Catholics discouraged by the sexual-abuse scandal and by declining vocations to the priesthood should take a look at the work of Jean Sulivan, the French novelist and essayist who died in 1980.

In his spiritual journal, Morning Light (1976), Sulivan conceded: “Like the storm clouds of the Exodus, the church’s face is more luminous today than when it seemed to rule. It has found glory in its humilation.”

Sulivan was a diocesan priest of peasant background who did not publish his first book until he was forty-five. “I write,” he said, “in order to lie a little less.” After the success of his third novel, The Sea Remains, which won the Prix Catholique in 1964, Cardinal Clément Roques of Rennes approved Sulivan’s request to be relieved of priestly duties in order to devote his time to writing. Regularly critical of institutional religion, Sulivan described the style of the gospel as “just the opposite of a message that tries to control our lives with slogans and principles.”

Sulivan moved to a run-down neighborhood in Paris and wrote tirelessly, completing book after book before dying in an automobile accident at the age of sixty-seven. Earlier he was called back to Rennes by his mother’s hospitalization, the central subject of his powerful memoir, Anticipate Every Goodbye. Her agonized death, rejecting the “priestly consolation” of her son, forced him to reexamine his own faith more minutely, searching for “the God beyond God.”

Sulivan’s next novel, Eternity My Beloved, his only book in print in the United States, was chosen by the Dictionary of Contemporary Catholic Literature to represent his work. It tells the story of Strozzi, a maverick priest during the German occupation in World War II, who became de facto chaplain to the streetwalkers of Paris’s notorious Pigalle district.

Sulivan apparently got to know the real Strozzi. His book’s narrator is a skeptical journalist who keeps questioning the priest’s distinterestedness. Accustomed to explaining human motivation in terms of desire, he finds it hard to accept Strozzi’s virtue. But when Pãquerette suddenly blurts out that she is a prostitute, Strozzi registers no shock. Together they have a drink and go to see Les enfants du paradis. In the theater, the priest rests his hand on the woman’s shoulder for a moment: “The first man with whom she had ever walked and talked who did not brush against her, did not try to deceive her, and did not lecture her-which is really just another way to touch and deceive you and treat you like an object.” Sulivan understands Strozzi’s nonjudgmental openness in terms of the divine self-emptying revealed in the Incarnation.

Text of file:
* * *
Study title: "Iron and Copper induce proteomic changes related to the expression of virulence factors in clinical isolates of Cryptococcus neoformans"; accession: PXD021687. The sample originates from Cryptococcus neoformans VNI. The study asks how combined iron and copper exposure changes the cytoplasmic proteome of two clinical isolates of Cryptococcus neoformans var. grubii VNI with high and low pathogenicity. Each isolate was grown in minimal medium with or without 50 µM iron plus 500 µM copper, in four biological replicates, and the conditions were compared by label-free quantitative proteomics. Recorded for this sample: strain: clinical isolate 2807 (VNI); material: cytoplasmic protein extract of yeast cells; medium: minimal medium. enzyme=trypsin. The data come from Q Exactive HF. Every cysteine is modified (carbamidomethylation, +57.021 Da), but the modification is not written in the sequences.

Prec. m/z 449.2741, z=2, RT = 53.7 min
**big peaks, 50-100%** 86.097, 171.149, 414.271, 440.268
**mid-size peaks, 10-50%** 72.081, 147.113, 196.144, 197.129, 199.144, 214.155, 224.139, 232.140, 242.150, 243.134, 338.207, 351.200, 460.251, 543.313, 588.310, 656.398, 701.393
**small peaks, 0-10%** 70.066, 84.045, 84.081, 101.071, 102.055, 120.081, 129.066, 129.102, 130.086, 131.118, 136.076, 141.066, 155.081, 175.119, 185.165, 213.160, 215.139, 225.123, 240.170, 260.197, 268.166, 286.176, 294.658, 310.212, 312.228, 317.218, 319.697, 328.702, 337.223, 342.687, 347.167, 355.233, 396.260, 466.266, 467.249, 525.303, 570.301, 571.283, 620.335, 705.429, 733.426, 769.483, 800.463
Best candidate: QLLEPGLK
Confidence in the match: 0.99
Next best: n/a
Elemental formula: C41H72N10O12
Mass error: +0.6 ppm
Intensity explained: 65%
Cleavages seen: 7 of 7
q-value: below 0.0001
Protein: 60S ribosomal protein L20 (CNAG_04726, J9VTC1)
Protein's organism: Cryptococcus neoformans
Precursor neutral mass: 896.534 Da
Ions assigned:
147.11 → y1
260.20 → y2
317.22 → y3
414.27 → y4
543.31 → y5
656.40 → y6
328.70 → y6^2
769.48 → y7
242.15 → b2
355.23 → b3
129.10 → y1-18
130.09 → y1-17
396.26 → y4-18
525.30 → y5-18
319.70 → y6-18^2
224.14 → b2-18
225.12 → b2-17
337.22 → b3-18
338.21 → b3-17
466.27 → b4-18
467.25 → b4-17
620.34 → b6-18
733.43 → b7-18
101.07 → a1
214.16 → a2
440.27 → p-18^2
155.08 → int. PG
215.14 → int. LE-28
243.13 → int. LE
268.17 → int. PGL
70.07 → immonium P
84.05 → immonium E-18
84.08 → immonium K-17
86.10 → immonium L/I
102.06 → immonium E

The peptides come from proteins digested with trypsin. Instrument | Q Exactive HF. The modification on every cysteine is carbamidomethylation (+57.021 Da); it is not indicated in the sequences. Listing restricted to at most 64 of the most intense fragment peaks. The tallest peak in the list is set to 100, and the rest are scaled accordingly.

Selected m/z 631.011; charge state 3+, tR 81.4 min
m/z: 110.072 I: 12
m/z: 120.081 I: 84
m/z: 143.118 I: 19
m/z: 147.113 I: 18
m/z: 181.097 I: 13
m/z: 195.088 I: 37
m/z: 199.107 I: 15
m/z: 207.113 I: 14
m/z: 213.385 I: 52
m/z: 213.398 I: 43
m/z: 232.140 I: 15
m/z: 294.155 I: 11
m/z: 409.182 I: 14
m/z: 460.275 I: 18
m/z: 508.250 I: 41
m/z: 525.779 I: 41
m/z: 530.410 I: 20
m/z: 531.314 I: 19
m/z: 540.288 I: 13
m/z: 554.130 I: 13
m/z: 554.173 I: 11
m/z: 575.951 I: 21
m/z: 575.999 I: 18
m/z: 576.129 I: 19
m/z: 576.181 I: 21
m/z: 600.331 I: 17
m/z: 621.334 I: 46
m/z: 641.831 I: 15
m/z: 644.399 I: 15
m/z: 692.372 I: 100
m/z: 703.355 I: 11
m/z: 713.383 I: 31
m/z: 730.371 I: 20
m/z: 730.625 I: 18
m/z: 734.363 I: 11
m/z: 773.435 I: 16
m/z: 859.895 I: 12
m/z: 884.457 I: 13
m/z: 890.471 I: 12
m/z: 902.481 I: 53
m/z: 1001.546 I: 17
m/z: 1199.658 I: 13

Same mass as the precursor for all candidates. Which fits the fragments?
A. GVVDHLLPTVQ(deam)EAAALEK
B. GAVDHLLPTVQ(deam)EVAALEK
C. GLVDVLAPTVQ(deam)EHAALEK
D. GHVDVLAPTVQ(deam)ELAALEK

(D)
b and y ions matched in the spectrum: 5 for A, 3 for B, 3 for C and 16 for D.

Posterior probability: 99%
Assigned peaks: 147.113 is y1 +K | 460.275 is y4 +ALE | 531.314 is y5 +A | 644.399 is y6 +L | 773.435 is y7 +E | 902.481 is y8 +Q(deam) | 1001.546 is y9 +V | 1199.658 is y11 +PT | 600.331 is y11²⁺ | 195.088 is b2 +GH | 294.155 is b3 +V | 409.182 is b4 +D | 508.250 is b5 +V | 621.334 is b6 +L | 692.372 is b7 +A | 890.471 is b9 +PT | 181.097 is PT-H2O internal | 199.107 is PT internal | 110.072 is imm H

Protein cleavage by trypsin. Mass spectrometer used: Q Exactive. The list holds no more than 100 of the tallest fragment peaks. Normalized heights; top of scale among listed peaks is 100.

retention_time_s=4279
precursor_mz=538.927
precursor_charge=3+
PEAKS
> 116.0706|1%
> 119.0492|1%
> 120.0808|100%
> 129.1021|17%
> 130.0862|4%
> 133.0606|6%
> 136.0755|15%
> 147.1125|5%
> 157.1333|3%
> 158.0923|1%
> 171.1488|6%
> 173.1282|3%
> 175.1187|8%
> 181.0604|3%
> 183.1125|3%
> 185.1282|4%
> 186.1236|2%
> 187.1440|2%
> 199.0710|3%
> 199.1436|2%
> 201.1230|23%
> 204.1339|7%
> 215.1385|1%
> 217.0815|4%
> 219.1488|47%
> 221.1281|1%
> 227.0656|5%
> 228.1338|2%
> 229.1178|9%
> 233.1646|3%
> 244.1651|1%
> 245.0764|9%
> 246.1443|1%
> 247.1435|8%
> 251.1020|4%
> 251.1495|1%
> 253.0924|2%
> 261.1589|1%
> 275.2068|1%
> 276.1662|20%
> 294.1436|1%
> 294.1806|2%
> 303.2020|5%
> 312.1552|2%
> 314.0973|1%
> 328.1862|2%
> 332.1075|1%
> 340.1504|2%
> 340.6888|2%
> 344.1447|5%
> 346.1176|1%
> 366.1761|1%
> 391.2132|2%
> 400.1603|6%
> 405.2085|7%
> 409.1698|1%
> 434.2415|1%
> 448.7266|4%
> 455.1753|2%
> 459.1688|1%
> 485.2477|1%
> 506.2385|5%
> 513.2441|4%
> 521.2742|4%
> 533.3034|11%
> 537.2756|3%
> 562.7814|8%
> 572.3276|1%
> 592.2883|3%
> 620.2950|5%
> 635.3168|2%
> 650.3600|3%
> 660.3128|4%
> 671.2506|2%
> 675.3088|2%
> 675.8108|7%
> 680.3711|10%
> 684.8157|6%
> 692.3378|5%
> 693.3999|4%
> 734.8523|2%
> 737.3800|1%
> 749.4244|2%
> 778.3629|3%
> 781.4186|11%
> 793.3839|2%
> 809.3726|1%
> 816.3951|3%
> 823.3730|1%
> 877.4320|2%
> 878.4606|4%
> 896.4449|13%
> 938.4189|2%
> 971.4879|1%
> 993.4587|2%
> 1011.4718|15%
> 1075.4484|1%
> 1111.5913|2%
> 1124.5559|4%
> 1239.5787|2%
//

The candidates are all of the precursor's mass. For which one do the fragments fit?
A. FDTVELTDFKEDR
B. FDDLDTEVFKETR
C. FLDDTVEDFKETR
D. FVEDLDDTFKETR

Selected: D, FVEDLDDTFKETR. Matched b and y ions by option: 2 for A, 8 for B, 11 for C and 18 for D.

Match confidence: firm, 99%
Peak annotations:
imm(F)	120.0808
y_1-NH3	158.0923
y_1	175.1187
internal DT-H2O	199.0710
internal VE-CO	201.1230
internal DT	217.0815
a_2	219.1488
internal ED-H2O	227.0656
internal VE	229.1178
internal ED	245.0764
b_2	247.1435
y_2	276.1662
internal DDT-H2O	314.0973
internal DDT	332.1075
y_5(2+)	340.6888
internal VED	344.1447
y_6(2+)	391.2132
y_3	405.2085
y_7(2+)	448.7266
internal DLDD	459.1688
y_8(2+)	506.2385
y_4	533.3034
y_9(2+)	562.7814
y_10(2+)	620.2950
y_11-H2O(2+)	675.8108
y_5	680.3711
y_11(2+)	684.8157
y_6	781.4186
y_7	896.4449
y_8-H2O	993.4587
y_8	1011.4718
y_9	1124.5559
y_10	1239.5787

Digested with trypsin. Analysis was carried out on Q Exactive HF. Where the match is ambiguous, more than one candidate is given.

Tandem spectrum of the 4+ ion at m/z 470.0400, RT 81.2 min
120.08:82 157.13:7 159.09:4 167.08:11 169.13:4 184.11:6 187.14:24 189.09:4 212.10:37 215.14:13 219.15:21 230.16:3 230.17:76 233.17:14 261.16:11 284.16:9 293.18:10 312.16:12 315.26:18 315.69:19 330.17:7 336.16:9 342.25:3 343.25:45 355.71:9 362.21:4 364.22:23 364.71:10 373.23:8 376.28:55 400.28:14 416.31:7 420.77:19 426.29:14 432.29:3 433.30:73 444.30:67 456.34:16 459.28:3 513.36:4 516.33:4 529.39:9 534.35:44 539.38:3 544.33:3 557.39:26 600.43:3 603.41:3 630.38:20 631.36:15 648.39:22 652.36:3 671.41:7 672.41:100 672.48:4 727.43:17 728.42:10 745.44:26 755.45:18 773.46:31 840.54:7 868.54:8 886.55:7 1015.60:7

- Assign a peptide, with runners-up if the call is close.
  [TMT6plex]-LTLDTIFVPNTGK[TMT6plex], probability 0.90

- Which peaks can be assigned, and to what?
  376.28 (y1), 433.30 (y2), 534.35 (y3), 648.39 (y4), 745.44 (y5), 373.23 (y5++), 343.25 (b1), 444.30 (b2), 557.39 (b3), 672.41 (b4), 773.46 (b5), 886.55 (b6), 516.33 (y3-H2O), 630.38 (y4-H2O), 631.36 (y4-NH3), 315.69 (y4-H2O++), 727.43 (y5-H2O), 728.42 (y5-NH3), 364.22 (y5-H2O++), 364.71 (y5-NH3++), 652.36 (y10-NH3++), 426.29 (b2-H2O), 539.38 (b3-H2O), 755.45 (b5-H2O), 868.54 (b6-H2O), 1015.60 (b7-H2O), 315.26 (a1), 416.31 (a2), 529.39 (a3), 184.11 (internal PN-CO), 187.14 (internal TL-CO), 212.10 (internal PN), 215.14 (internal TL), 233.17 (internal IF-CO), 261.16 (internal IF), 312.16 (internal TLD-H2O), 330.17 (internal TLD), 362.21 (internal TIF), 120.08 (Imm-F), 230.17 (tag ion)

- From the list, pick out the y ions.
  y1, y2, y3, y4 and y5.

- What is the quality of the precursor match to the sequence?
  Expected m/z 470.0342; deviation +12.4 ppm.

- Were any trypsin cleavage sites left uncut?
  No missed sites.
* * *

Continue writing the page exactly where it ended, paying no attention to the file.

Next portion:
Later, the narrator pursues Strozzi, resenting his serenity. “Tonzi, are you a man? What about ‘the near occasions of sin’? How do you account for your virtue?”

“I see that you still remember the old vocabulary,” Strozzi teases. He laughs, not the kind of laugh someone uses when trying to be evasive, but “the hearty laugh of a completely free man.” Then, suddenly, Strozzi seems to shift ground. “Perhaps I do need women. I think that a man, in order to be a man, has to meet a woman who will bind him to the world.”

The narrator begins to exult, but Strozzi’s next words are not what he expects: “Why does it have to be knowing in the flesh? You’d like it if I’d say...Well yes, I have felt some—what do you call them, desires, impulses?—ike everyone else. Only, there has always been something stronger than desire, a question: How could I, Strozzi, be of service to all the others? Don’t laugh—one woman isn’t enough for me. That’s it—I want to be available, free. For me, you see, the sexual relationship has a metaphysical value. It’s a pledge, a commitment. It’s not a moral idea, not a law, but a basic fact.”

The depth with which the author presents Strozzi echoes the way Sulivan constantly complained of the reduction of Christianity to ideology. In his spiritual journal, Morning Light, he made clear that the gospel is the opposite of a message that tries to control our lives with rules and precepts. To those caught up in the illusions of a post-Christian world he offers this paradoxical counsel: “If you’re lost in the labyrinth of conflicting truths, overwhelmed by the law, restrained by fear—stop this game, free yourself from faith itself. Live the joyous life of today. Nothing is worse than boredom and sadness. Faith will not abandon you so easily; it’s as persistent as crabgrass.”


Related: Joseph Cunneen's translation of Jean Sulivan's short story "Misery Will Never End" (December 18, 2009).

Joseph Cunneen was founder and longtime editor of the ecumenical quarterly Cross Currents.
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Published in the 2006-07-14 issue: View Contents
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